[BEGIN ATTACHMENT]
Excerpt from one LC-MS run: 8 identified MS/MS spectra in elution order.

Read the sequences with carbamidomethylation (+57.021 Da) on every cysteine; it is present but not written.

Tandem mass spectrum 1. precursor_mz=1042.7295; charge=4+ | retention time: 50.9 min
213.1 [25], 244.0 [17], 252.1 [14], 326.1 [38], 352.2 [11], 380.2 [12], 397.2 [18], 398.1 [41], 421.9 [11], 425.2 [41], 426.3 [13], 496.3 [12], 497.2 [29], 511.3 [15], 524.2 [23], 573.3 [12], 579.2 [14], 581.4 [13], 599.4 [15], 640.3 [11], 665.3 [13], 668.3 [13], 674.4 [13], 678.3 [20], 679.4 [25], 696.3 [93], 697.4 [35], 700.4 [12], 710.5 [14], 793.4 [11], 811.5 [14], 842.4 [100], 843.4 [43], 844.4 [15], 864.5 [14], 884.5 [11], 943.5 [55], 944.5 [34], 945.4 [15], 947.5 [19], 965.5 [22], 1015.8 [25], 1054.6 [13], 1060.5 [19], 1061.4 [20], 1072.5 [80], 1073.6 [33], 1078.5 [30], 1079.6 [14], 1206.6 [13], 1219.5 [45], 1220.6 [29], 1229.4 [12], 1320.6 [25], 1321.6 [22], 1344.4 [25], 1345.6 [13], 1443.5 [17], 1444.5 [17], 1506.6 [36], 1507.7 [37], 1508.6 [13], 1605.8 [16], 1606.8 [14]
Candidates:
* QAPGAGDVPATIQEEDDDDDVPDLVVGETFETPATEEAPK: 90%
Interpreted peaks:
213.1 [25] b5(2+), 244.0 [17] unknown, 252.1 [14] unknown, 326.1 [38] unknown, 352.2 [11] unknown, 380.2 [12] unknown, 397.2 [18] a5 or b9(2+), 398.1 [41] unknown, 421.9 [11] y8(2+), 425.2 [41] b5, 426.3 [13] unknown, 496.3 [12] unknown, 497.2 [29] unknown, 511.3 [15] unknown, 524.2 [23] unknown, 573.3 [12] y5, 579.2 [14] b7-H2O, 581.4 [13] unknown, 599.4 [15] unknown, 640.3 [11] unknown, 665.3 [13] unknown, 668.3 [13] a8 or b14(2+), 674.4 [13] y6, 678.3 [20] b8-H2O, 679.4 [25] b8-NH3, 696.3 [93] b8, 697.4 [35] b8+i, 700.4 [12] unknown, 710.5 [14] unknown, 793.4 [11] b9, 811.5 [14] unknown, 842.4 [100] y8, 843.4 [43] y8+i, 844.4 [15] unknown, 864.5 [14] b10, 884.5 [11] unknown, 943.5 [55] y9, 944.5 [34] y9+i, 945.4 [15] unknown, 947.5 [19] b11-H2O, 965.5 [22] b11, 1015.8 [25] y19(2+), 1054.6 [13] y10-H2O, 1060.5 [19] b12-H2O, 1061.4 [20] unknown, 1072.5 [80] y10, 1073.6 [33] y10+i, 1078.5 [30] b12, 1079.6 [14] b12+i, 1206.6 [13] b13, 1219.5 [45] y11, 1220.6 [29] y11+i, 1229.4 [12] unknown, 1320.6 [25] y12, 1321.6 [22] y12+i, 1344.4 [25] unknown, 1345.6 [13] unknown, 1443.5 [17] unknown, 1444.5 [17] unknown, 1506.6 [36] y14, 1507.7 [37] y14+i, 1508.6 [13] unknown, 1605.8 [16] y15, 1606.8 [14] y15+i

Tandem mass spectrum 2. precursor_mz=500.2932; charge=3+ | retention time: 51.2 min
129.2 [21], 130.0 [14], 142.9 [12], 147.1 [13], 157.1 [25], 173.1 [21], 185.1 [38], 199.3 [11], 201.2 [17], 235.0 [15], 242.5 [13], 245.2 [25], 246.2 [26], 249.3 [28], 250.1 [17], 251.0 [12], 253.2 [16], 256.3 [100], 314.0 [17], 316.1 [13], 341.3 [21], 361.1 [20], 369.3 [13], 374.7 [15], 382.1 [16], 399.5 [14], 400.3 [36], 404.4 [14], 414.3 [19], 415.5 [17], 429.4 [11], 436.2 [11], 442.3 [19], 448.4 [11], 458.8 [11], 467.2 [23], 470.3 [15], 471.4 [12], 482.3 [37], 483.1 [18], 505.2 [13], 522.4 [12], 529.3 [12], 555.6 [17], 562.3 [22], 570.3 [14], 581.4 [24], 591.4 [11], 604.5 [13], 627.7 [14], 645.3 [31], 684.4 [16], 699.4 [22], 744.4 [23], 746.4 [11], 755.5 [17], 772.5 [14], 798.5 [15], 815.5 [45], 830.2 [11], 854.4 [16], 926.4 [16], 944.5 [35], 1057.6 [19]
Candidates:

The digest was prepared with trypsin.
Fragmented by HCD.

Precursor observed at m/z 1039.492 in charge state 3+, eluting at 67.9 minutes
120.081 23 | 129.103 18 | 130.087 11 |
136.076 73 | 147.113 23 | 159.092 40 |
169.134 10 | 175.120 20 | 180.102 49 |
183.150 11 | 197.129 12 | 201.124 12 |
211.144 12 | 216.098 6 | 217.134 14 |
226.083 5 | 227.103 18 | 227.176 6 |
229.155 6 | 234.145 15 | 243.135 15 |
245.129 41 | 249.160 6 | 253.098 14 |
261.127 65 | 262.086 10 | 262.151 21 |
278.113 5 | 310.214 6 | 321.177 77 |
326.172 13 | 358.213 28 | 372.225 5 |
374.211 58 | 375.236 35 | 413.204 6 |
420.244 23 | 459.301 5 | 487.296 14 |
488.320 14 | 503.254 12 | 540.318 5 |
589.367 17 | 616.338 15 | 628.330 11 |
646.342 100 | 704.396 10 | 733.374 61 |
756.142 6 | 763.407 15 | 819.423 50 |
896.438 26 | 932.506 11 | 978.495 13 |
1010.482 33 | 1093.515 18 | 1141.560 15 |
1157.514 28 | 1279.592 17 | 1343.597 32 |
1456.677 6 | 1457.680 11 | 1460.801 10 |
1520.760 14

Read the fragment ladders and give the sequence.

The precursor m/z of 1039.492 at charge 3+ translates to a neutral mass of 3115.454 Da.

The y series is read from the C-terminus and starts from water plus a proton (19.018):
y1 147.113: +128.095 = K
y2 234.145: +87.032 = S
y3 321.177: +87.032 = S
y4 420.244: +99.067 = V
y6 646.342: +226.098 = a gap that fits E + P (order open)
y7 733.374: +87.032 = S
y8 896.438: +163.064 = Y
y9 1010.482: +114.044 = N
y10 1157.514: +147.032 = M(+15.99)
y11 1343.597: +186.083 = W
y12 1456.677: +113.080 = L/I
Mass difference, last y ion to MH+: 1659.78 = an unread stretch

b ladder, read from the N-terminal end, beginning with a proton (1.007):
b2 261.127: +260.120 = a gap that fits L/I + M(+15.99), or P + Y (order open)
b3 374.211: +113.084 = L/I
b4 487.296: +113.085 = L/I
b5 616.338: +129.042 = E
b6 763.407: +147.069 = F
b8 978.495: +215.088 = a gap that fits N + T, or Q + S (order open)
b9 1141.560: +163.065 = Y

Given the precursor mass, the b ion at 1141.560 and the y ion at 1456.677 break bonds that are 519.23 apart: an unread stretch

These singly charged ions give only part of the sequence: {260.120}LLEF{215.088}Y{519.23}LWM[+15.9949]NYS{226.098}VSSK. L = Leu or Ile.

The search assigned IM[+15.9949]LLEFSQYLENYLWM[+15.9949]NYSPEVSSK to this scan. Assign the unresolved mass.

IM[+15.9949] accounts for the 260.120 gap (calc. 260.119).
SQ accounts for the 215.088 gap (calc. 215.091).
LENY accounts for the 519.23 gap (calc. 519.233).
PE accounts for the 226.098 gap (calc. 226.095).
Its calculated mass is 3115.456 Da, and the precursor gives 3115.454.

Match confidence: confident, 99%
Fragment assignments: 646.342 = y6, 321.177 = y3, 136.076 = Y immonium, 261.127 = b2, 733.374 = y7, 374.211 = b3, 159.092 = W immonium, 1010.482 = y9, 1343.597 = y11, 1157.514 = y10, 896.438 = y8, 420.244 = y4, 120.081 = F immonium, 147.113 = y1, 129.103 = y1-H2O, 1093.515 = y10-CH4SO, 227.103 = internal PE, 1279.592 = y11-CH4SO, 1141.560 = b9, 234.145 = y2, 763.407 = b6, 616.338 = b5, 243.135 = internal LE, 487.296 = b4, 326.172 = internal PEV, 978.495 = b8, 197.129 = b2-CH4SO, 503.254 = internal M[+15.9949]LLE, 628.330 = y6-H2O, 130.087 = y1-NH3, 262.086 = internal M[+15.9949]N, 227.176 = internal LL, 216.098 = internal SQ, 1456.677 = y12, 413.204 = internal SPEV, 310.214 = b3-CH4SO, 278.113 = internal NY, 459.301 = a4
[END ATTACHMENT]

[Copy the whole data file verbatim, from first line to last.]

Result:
Excerpt from one LC-MS run: 8 identified MS/MS spectra in elution order.

Read the sequences with carbamidomethylation (+57.021 Da) on every cysteine; it is present but not written.

Tandem mass spectrum 1. precursor_mz=1042.7295; charge=4+ | retention time: 50.9 min
213.1 [25], 244.0 [17], 252.1 [14], 326.1 [38], 352.2 [11], 380.2 [12], 397.2 [18], 398.1 [41], 421.9 [11], 425.2 [41], 426.3 [13], 496.3 [12], 497.2 [29], 511.3 [15], 524.2 [23], 573.3 [12], 579.2 [14], 581.4 [13], 599.4 [15], 640.3 [11], 665.3 [13], 668.3 [13], 674.4 [13], 678.3 [20], 679.4 [25], 696.3 [93], 697.4 [35], 700.4 [12], 710.5 [14], 793.4 [11], 811.5 [14], 842.4 [100], 843.4 [43], 844.4 [15], 864.5 [14], 884.5 [11], 943.5 [55], 944.5 [34], 945.4 [15], 947.5 [19], 965.5 [22], 1015.8 [25], 1054.6 [13], 1060.5 [19], 1061.4 [20], 1072.5 [80], 1073.6 [33], 1078.5 [30], 1079.6 [14], 1206.6 [13], 1219.5 [45], 1220.6 [29], 1229.4 [12], 1320.6 [25], 1321.6 [22], 1344.4 [25], 1345.6 [13], 1443.5 [17], 1444.5 [17], 1506.6 [36], 1507.7 [37], 1508.6 [13], 1605.8 [16], 1606.8 [14]
Candidates:
* QAPGAGDVPATIQEEDDDDDVPDLVVGETFETPATEEAPK: 90%
Interpreted peaks:
213.1 [25] b5(2+), 244.0 [17] unknown, 252.1 [14] unknown, 326.1 [38] unknown, 352.2 [11] unknown, 380.2 [12] unknown, 397.2 [18] a5 or b9(2+), 398.1 [41] unknown, 421.9 [11] y8(2+), 425.2 [41] b5, 426.3 [13] unknown, 496.3 [12] unknown, 497.2 [29] unknown, 511.3 [15] unknown, 524.2 [23] unknown, 573.3 [12] y5, 579.2 [14] b7-H2O, 581.4 [13] unknown, 599.4 [15] unknown, 640.3 [11] unknown, 665.3 [13] unknown, 668.3 [13] a8 or b14(2+), 674.4 [13] y6, 678.3 [20] b8-H2O, 679.4 [25] b8-NH3, 696.3 [93] b8, 697.4 [35] b8+i, 700.4 [12] unknown, 710.5 [14] unknown, 793.4 [11] b9, 811.5 [14] unknown, 842.4 [100] y8, 843.4 [43] y8+i, 844.4 [15] unknown, 864.5 [14] b10, 884.5 [11] unknown, 943.5 [55] y9, 944.5 [34] y9+i, 945.4 [15] unknown, 947.5 [19] b11-H2O, 965.5 [22] b11, 1015.8 [25] y19(2+), 1054.6 [13] y10-H2O, 1060.5 [19] b12-H2O, 1061.4 [20] unknown, 1072.5 [80] y10, 1073.6 [33] y10+i, 1078.5 [30] b12, 1079.6 [14] b12+i, 1206.6 [13] b13, 1219.5 [45] y11, 1220.6 [29] y11+i, 1229.4 [12] unknown, 1320.6 [25] y12, 1321.6 [22] y12+i, 1344.4 [25] unknown, 1345.6 [13] unknown, 1443.5 [17] unknown, 1444.5 [17] unknown, 1506.6 [36] y14, 1507.7 [37] y14+i, 1508.6 [13] unknown, 1605.8 [16] y15, 1606.8 [14] y15+i

Tandem mass spectrum 2. precursor_mz=500.2932; charge=3+ | retention time: 51.2 min
129.2 [21], 130.0 [14], 142.9 [12], 147.1 [13], 157.1 [25], 173.1 [21], 185.1 [38], 199.3 [11], 201.2 [17], 235.0 [15], 242.5 [13], 245.2 [25], 246.2 [26], 249.3 [28], 250.1 [17], 251.0 [12], 253.2 [16], 256.3 [100], 314.0 [17], 316.1 [13], 341.3 [21], 361.1 [20], 369.3 [13], 374.7 [15], 382.1 [16], 399.5 [14], 400.3 [36], 404.4 [14], 414.3 [19], 415.5 [17], 429.4 [11], 436.2 [11], 442.3 [19], 448.4 [11], 458.8 [11], 467.2 [23], 470.3 [15], 471.4 [12], 482.3 [37], 483.1 [18], 505.2 [13], 522.4 [12], 529.3 [12], 555.6 [17], 562.3 [22], 570.3 [14], 581.4 [24], 591.4 [11], 604.5 [13], 627.7 [14], 645.3 [31], 684.4 [16], 699.4 [22], 744.4 [23], 746.4 [11], 755.5 [17], 772.5 [14], 798.5 [15], 815.5 [45], 830.2 [11], 854.4 [16], 926.4 [16], 944.5 [35], 1057.6 [19]
Candidates:

The digest was prepared with trypsin.
Fragmented by HCD.

Precursor observed at m/z 1039.492 in charge state 3+, eluting at 67.9 minutes
120.081 23 | 129.103 18 | 130.087 11 |
136.076 73 | 147.113 23 | 159.092 40 |
169.134 10 | 175.120 20 | 180.102 49 |
183.150 11 | 197.129 12 | 201.124 12 |
211.144 12 | 216.098 6 | 217.134 14 |
226.083 5 | 227.103 18 | 227.176 6 |
229.155 6 | 234.145 15 | 243.135 15 |
245.129 41 | 249.160 6 | 253.098 14 |
261.127 65 | 262.086 10 | 262.151 21 |
278.113 5 | 310.214 6 | 321.177 77 |
326.172 13 | 358.213 28 | 372.225 5 |
374.211 58 | 375.236 35 | 413.204 6 |
420.244 23 | 459.301 5 | 487.296 14 |
488.320 14 | 503.254 12 | 540.318 5 |
589.367 17 | 616.338 15 | 628.330 11 |
646.342 100 | 704.396 10 | 733.374 61 |
756.142 6 | 763.407 15 | 819.423 50 |
896.438 26 | 932.506 11 | 978.495 13 |
1010.482 33 | 1093.515 18 | 1141.560 15 |
1157.514 28 | 1279.592 17 | 1343.597 32 |
1456.677 6 | 1457.680 11 | 1460.801 10 |
1520.760 14

Read the fragment ladders and give the sequence.

The precursor m/z of 1039.492 at charge 3+ translates to a neutral mass of 3115.454 Da.

The y series is read from the C-terminus and starts from water plus a proton (19.018):
y1 147.113: +128.095 = K
y2 234.145: +87.032 = S
y3 321.177: +87.032 = S
y4 420.244: +99.067 = V
y6 646.342: +226.098 = a gap that fits E + P (order open)
y7 733.374: +87.032 = S
y8 896.438: +163.064 = Y
y9 1010.482: +114.044 = N
y10 1157.514: +147.032 = M(+15.99)
y11 1343.597: +186.083 = W
y12 1456.677: +113.080 = L/I
Mass difference, last y ion to MH+: 1659.78 = an unread stretch

b ladder, read from the N-terminal end, beginning with a proton (1.007):
b2 261.127: +260.120 = a gap that fits L/I + M(+15.99), or P + Y (order open)
b3 374.211: +113.084 = L/I
b4 487.296: +113.085 = L/I
b5 616.338: +129.042 = E
b6 763.407: +147.069 = F
b8 978.495: +215.088 = a gap that fits N + T, or Q + S (order open)
b9 1141.560: +163.065 = Y

Given the precursor mass, the b ion at 1141.560 and the y ion at 1456.677 break bonds that are 519.23 apart: an unread stretch

These singly charged ions give only part of the sequence: {260.120}LLEF{215.088}Y{519.23}LWM[+15.9949]NYS{226.098}VSSK. L = Leu or Ile.

The search assigned IM[+15.9949]LLEFSQYLENYLWM[+15.9949]NYSPEVSSK to this scan. Assign the unresolved mass.

IM[+15.9949] accounts for the 260.120 gap (calc. 260.119).
SQ accounts for the 215.088 gap (calc. 215.091).
LENY accounts for the 519.23 gap (calc. 519.233).
PE accounts for the 226.098 gap (calc. 226.095).
Its calculated mass is 3115.456 Da, and the precursor gives 3115.454.

Match confidence: confident, 99%
Fragment assignments: 646.342 = y6, 321.177 = y3, 136.076 = Y immonium, 261.127 = b2, 733.374 = y7, 374.211 = b3, 159.092 = W immonium, 1010.482 = y9, 1343.597 = y11, 1157.514 = y10, 896.438 = y8, 420.244 = y4, 120.081 = F immonium, 147.113 = y1, 129.103 = y1-H2O, 1093.515 = y10-CH4SO, 227.103 = internal PE, 1279.592 = y11-CH4SO, 1141.560 = b9, 234.145 = y2, 763.407 = b6, 616.338 = b5, 243.135 = internal LE, 487.296 = b4, 326.172 = internal PEV, 978.495 = b8, 197.129 = b2-CH4SO, 503.254 = internal M[+15.9949]LLE, 628.330 = y6-H2O, 130.087 = y1-NH3, 262.086 = internal M[+15.9949]N, 227.176 = internal LL, 216.098 = internal SQ, 1456.677 = y12, 413.204 = internal SPEV, 310.214 = b3-CH4SO, 278.113 = internal NY, 459.301 = a4